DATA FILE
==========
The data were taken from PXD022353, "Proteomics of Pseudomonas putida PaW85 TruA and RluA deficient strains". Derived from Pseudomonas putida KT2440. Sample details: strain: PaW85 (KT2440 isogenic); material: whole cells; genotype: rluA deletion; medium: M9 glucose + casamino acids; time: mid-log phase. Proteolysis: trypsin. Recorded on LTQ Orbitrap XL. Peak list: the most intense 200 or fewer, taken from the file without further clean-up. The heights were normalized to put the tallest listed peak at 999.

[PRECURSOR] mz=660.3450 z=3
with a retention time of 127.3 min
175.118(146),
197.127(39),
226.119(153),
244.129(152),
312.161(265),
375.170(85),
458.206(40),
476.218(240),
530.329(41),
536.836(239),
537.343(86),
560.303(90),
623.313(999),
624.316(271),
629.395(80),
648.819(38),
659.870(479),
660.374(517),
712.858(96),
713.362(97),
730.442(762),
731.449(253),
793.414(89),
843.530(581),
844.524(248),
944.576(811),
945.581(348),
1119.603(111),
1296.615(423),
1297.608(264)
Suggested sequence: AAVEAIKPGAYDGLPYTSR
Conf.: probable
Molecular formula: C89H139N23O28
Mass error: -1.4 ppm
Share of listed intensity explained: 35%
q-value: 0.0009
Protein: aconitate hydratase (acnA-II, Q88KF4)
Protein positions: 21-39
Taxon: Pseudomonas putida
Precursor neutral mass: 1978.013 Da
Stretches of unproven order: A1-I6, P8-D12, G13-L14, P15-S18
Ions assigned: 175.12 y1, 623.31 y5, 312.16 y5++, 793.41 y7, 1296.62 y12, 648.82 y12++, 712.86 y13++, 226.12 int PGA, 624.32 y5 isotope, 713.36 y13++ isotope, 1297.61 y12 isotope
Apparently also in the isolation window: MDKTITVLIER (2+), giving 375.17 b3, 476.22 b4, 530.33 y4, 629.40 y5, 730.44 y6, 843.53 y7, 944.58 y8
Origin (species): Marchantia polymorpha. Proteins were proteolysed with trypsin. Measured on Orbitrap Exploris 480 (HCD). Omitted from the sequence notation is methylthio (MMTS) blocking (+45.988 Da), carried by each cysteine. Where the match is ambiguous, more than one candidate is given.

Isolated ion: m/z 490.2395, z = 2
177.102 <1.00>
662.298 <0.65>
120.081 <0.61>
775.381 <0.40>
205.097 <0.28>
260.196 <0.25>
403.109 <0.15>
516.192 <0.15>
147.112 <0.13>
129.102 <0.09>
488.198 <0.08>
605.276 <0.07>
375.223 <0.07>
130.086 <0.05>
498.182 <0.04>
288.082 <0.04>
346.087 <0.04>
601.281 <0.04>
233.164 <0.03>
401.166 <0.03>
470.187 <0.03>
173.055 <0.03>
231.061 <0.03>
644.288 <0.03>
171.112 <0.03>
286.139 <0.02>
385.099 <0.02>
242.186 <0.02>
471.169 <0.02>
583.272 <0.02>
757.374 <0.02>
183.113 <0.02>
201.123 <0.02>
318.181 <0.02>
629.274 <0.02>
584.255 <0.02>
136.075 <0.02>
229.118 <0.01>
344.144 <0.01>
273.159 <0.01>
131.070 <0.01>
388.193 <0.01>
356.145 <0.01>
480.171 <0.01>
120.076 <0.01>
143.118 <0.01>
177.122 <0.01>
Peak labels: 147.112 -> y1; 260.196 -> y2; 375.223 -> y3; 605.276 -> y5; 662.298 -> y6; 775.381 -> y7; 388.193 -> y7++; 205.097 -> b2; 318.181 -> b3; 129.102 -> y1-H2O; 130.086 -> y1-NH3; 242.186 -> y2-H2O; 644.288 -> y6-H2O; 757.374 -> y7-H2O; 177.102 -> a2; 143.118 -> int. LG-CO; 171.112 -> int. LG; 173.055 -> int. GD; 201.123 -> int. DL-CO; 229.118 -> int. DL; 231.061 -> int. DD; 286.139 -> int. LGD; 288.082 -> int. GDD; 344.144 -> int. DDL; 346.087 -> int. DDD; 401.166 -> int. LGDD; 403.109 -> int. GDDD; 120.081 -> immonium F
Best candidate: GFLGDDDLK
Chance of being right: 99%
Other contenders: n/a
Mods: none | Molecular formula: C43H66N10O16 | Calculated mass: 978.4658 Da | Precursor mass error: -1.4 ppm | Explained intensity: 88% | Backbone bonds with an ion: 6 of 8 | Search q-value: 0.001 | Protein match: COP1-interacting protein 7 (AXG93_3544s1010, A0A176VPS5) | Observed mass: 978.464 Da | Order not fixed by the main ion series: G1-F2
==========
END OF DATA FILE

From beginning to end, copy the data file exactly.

The data were taken from PXD022353, "Proteomics of Pseudomonas putida PaW85 TruA and RluA deficient strains". Derived from Pseudomonas putida KT2440. Sample details: strain: PaW85 (KT2440 isogenic); material: whole cells; genotype: rluA deletion; medium: M9 glucose + casamino acids; time: mid-log phase. Proteolysis: trypsin. Recorded on LTQ Orbitrap XL. Peak list: the most intense 200 or fewer, taken from the file without further clean-up. The heights were normalized to put the tallest listed peak at 999.

[PRECURSOR] mz=660.3450 z=3
with a retention time of 127.3 min
175.118(146),
197.127(39),
226.119(153),
244.129(152),
312.161(265),
375.170(85),
458.206(40),
476.218(240),
530.329(41),
536.836(239),
537.343(86),
560.303(90),
623.313(999),
624.316(271),
629.395(80),
648.819(38),
659.870(479),
660.374(517),
712.858(96),
713.362(97),
730.442(762),
731.449(253),
793.414(89),
843.530(581),
844.524(248),
944.576(811),
945.581(348),
1119.603(111),
1296.615(423),
1297.608(264)
Suggested sequence: AAVEAIKPGAYDGLPYTSR
Conf.: probable
Molecular formula: C89H139N23O28
Mass error: -1.4 ppm
Share of listed intensity explained: 35%
q-value: 0.0009
Protein: aconitate hydratase (acnA-II, Q88KF4)
Protein positions: 21-39
Taxon: Pseudomonas putida
Precursor neutral mass: 1978.013 Da
Stretches of unproven order: A1-I6, P8-D12, G13-L14, P15-S18
Ions assigned: 175.12 y1, 623.31 y5, 312.16 y5++, 793.41 y7, 1296.62 y12, 648.82 y12++, 712.86 y13++, 226.12 int PGA, 624.32 y5 isotope, 713.36 y13++ isotope, 1297.61 y12 isotope
Apparently also in the isolation window: MDKTITVLIER (2+), giving 375.17 b3, 476.22 b4, 530.33 y4, 629.40 y5, 730.44 y6, 843.53 y7, 944.58 y8
Origin (species): Marchantia polymorpha. Proteins were proteolysed with trypsin. Measured on Orbitrap Exploris 480 (HCD). Omitted from the sequence notation is methylthio (MMTS) blocking (+45.988 Da), carried by each cysteine. Where the match is ambiguous, more than one candidate is given.

Isolated ion: m/z 490.2395, z = 2
177.102 <1.00>
662.298 <0.65>
120.081 <0.61>
775.381 <0.40>
205.097 <0.28>
260.196 <0.25>
403.109 <0.15>
516.192 <0.15>
147.112 <0.13>
129.102 <0.09>
488.198 <0.08>
605.276 <0.07>
375.223 <0.07>
130.086 <0.05>
498.182 <0.04>
288.082 <0.04>
346.087 <0.04>
601.281 <0.04>
233.164 <0.03>
401.166 <0.03>
470.187 <0.03>
173.055 <0.03>
231.061 <0.03>
644.288 <0.03>
171.112 <0.03>
286.139 <0.02>
385.099 <0.02>
242.186 <0.02>
471.169 <0.02>
583.272 <0.02>
757.374 <0.02>
183.113 <0.02>
201.123 <0.02>
318.181 <0.02>
629.274 <0.02>
584.255 <0.02>
136.075 <0.02>
229.118 <0.01>
344.144 <0.01>
273.159 <0.01>
131.070 <0.01>
388.193 <0.01>
356.145 <0.01>
480.171 <0.01>
120.076 <0.01>
143.118 <0.01>
177.122 <0.01>
Peak labels: 147.112 -> y1; 260.196 -> y2; 375.223 -> y3; 605.276 -> y5; 662.298 -> y6; 775.381 -> y7; 388.193 -> y7++; 205.097 -> b2; 318.181 -> b3; 129.102 -> y1-H2O; 130.086 -> y1-NH3; 242.186 -> y2-H2O; 644.288 -> y6-H2O; 757.374 -> y7-H2O; 177.102 -> a2; 143.118 -> int. LG-CO; 171.112 -> int. LG; 173.055 -> int. GD; 201.123 -> int. DL-CO; 229.118 -> int. DL; 231.061 -> int. DD; 286.139 -> int. LGD; 288.082 -> int. GDD; 344.144 -> int. DDL; 346.087 -> int. DDD; 401.166 -> int. LGDD; 403.109 -> int. GDDD; 120.081 -> immonium F
Best candidate: GFLGDDDLK
Chance of being right: 99%
Other contenders: n/a
Mods: none | Molecular formula: C43H66N10O16 | Calculated mass: 978.4658 Da | Precursor mass error: -1.4 ppm | Explained intensity: 88% | Backbone bonds with an ion: 6 of 8 | Search q-value: 0.001 | Protein match: COP1-interacting protein 7 (AXG93_3544s1010, A0A176VPS5) | Observed mass: 978.464 Da | Order not fixed by the main ion series: G1-F2